MLB Metrics 101: The Most Unhittable Pitchers in Baseball
It's a hard thing to prove, but what they say about hitting a baseball being the hardest thing in sports certainly seems true. Hitting a round ball with a round bat isn't easy. Hitting the ball well is even less easy.
And some pitchers make it a lot harder than others.
This has always been the case, of course. But the cool thing about being a baseball fan today is that unhittable pitchers can now be discussed in specific terms. There's data that makes it possible to narrow down exactly who these pitchers are, as well as how and why they're so hard to hit.
The goal here is to do just that.
For this, the focus will be on starting pitchers who have logged at least 200 innings across the 2015 and 2016 seasons. This means relief pitchers will be out of focus—for now, anyway—but these standards still provide 127 pitchers to choose from.
Two abilities will be under the microscope: how well these pitchers avoid being hit and how well they avoid being hit hard. For more on how this will be determined, head to the next slide.
This slideshow will critique pitchers with stats that measure hittability, starting with three basics:
- K/9: Or, strikeouts per nine innings. Although crude, it's fine for getting a snapshot of how good a pitcher is at missing bats. The MLB average for the last two years is 7.93.
- BABIP: Or, batting average on balls in play. This measures how often balls in play go for hits. The MLB average over the last two years is .300. But since BABIP ignores home runs, there's also...
- HR/9: Or, home runs per nine innings. This is the quick-and-easy way to see how good (or bad) pitchers are at avoiding homers. The MLB average over the last two years is 1.10.
However, these basics only scratch the surface. Strikeouts can be of the looking variety. How often balls in play are fielded can depend on a pitcher's defense. How often home runs happen can depend on his home ballpark. Et cetera.
So to really get at how pitchers miss bats and manage contact, more specificity is required with:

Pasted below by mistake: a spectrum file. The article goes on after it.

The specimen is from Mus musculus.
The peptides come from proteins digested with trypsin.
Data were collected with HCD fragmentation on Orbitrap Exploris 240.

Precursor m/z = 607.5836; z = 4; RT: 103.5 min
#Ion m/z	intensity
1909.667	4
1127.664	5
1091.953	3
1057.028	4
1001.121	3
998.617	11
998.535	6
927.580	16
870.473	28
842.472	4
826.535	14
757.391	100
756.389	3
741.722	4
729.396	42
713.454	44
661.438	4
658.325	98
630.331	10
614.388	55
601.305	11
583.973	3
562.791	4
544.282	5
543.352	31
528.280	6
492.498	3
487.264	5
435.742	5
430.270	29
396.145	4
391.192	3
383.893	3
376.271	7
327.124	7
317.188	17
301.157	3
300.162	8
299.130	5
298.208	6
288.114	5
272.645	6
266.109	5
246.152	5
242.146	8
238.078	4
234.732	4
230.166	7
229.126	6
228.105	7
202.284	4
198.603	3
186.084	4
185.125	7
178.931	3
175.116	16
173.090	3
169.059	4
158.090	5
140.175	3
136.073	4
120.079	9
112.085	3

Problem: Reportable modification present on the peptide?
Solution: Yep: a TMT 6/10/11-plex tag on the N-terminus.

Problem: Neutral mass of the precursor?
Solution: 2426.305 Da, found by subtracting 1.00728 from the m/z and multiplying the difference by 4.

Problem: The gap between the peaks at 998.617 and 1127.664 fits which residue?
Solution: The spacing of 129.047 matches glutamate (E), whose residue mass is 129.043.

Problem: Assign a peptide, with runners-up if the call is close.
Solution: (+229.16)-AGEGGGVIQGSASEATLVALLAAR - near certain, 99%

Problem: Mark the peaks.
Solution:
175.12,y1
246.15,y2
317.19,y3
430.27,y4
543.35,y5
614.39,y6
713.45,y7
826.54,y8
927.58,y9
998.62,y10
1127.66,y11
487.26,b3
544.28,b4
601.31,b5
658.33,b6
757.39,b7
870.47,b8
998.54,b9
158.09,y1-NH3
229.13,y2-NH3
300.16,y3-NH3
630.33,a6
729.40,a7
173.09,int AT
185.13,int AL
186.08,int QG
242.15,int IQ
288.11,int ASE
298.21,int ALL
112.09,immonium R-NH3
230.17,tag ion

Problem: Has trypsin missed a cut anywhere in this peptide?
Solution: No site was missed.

- Whiff%: Or, swinging strikes per swing. This is taking a cue from FanGraphs' "Contact%," which tracks contact per swing, except it uses total swings and total misses figures from Baseball Savant. The MLB average over the last two years is 23.28 percent.
- Exit Velocity: Or, the speed of the ball off the bat. This is the most intuitive of the new batted-ball metrics that have come to light in the last two years. Hitters have hit the ball at an average of 88.8 mph since 2015. If a pitcher's exit velocity is south of that, he's doing something right.
To see these numbers for all 127 pitchers, go here.
It's a lot to take in, but these five stats provide the proper perspective for pinpointing pitchers who are good at missing bats and/or barrels to some degree or another.
There are 10 in particular who are worth focusing on. Their rankings are a judgment call based on the numbers they've produced as well as insight into where exactly those numbers stem from.
But first, some honorable mentions...
Rich Hill, Los Angeles Dodgers
Due to his modest 139.1 innings since 2015, Rich Hill didn't make the cut for an in-depth breakdown. But he easily would have with enough innings. He spins the ball like no other starter, creating unique action on his fastball and curveball. He's struck out 10.7 batters per nine innings with a 27.91 whiff rate over the last two seasons, and batted balls off him have averaged just 87.2 mph.
Madison Bumgarner, San Francisco Giants
Madison Bumgarner is becoming increasingly tough to hit, posting a 9.8 K/9 and a 26.35 whiff rate over the last two seasons. He's nothing special when it comes to limiting hard contact, however. His average exit velocity since 2015 is a good-not-great 88.4 mph, and AT&T Park protects him from home runs.
Dallas Keuchel, Houston Astros
Dallas Keuchel, the 2015 American League Cy Young winner, fell back to earth last season. He collected fewer whiffs and gave up more hard contact. Still, an 8.1 K/9, 24.4 whiff rate and 87.3 mph exit velocity over two seasons are worth a shout-out.
Francisco Liriano, Toronto Blue Jays
Francisco Liriano is another talented lefty who's coming off a rough 2016 season. He was done in by his walk habit and a big spike in exit velocity. Despite that, his average exit velocity over the last two years is still a solid 87.5 mph. That comes with a 30.98 whiff rate, to boot.
10. Jacob deGrom, New York Mets
|200 IP Rank||19||T49||T16||15||T-31|
It hasn't been impossible for hitters to square up Jacob deGrom. Especially not last year, when he had a .312 BABIP and .91 HR/9. He threw too many off-speed pitches down the middle, and hitters took advantage.
But it's no accident that deGrom, 28, is one of the best at missing bats. The New York Mets ace has a deep arsenal, throwing five pitches at least 10 percent of the time. Four of them—his four-seam fastball, slider, curveball and changeup—draw whiffs on more than a quarter of the swings against them.
These pitches are not only nasty, but also hard to pick up out of deGrom's hand. New research from Jeff Long, Jonathan Judge and Harry Pavlidis at Baseball Prospectus sheds lights on how well pitchers disguise their pitches. The best at this in 2016 was Jon Lester, but deGrom placed high on the leaderboard.